The U.S. helps Africans protect their own communities

Some of the world’s most dangerous places in Africa now have more peacekeepers from the continent thanks to the close relationship between the U.S. and the African Union.

Today Africans comprise more than 70 percent of the peacekeepers in Africa, up from 40 percent 10 years ago.

Secretary of State Rex Tillerson noted in a recent meeting with foreign ministers of African nations that the United States is helping more than 20 African countries train, deploy and sustain peacekeepers. Such efforts helped train more than 27,000 African peacekeepers for the United Nations and African Union missions in 2017 alone.

Over the years, the U.S.-backed training has helped more Africans protect their own communities. The United States has supported the African Union — a group of heads of state from 55 African nations — since its beginning in 2002. The U.S. is the first non-African country with a mission to the union. Conflict prevention, mitigation and peace operations have been among the more prominent focuses of U.S.-African Union relations.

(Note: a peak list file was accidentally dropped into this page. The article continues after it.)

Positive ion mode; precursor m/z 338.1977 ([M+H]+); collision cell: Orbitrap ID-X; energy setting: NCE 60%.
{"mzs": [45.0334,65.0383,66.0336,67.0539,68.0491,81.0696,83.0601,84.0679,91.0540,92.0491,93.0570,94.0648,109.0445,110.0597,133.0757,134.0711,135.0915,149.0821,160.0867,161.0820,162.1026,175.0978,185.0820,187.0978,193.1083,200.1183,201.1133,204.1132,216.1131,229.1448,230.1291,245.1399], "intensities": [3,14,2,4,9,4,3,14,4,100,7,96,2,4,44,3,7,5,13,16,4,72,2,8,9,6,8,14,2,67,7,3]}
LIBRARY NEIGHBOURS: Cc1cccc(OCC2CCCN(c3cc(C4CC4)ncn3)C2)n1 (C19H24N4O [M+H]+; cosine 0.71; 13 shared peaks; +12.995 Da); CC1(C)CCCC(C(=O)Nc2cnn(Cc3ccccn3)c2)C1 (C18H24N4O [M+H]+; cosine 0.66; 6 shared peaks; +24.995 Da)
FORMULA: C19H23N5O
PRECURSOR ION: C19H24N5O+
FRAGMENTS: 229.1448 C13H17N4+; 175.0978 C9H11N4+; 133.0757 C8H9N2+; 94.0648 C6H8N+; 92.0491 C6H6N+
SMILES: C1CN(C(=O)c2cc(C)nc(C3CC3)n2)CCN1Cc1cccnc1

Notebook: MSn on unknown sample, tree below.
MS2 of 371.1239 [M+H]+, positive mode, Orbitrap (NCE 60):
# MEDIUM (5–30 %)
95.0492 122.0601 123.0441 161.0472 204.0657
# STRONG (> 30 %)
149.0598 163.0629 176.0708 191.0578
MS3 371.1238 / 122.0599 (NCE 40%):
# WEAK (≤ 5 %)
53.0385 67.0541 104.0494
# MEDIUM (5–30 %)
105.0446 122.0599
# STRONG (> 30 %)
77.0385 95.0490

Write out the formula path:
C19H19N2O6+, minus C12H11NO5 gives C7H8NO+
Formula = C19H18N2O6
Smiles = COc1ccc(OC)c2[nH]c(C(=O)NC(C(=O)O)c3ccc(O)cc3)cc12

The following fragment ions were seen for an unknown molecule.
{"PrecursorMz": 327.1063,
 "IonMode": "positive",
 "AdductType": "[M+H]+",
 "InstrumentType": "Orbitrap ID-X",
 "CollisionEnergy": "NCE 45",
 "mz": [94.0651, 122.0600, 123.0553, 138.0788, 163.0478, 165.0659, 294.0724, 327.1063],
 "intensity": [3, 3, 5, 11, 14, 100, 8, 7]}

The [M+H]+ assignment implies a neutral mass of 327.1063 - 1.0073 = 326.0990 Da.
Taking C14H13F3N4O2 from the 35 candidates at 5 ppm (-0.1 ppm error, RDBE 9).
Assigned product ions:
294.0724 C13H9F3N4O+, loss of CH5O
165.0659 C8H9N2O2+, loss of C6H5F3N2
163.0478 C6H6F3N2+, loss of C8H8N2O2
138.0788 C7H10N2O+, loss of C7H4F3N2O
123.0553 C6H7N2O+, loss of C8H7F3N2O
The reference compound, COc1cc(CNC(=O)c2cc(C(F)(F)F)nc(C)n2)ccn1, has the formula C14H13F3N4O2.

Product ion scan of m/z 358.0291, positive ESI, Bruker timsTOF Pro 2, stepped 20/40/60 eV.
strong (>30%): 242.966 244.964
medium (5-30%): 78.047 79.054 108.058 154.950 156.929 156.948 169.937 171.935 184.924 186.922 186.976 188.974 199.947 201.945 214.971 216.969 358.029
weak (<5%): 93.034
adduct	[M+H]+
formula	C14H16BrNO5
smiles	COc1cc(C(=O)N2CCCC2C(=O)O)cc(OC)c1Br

Here are some examples of the U.S. and African Union partnership in action:

People dressed in yellow safety suits approached by man (© Tami Chappell/Reuters)
A U.S. Centers for Disease Control and Prevention instructor directs health care workers in preparation for the response to the Ebola outbreak. (© Tami Chappell/Reuters)
  • Somalia, where African Union peacekeeping forces protect citizens from Islamist militias and help build the Somali state.
  • Sudan, where the United Nations–African Union Mission in Darfur has worked to bring stability to the war-torn region.
  • Six countries — Senegal, Ghana, Ethiopia, Rwanda, Tanzania and Uganda — received training to respond more quickly to humanitarian and medical crises throughout the continent.

The response to the West African Ebola epidemic also illustrates U.S. teamwork with the African Union. The U.S. Centers for Disease Control and Prevention partnered with the African Union to launch the African Centres for Disease Control and Prevention in 2015.

During a working lunch with African leaders at the U.N. General Assembly, President Trump said, “The United States will partner with the countries and organizations, like the African Union, that lead successful efforts to end violence, to prevent the spread of terrorism and to respond to humanitarian crises.”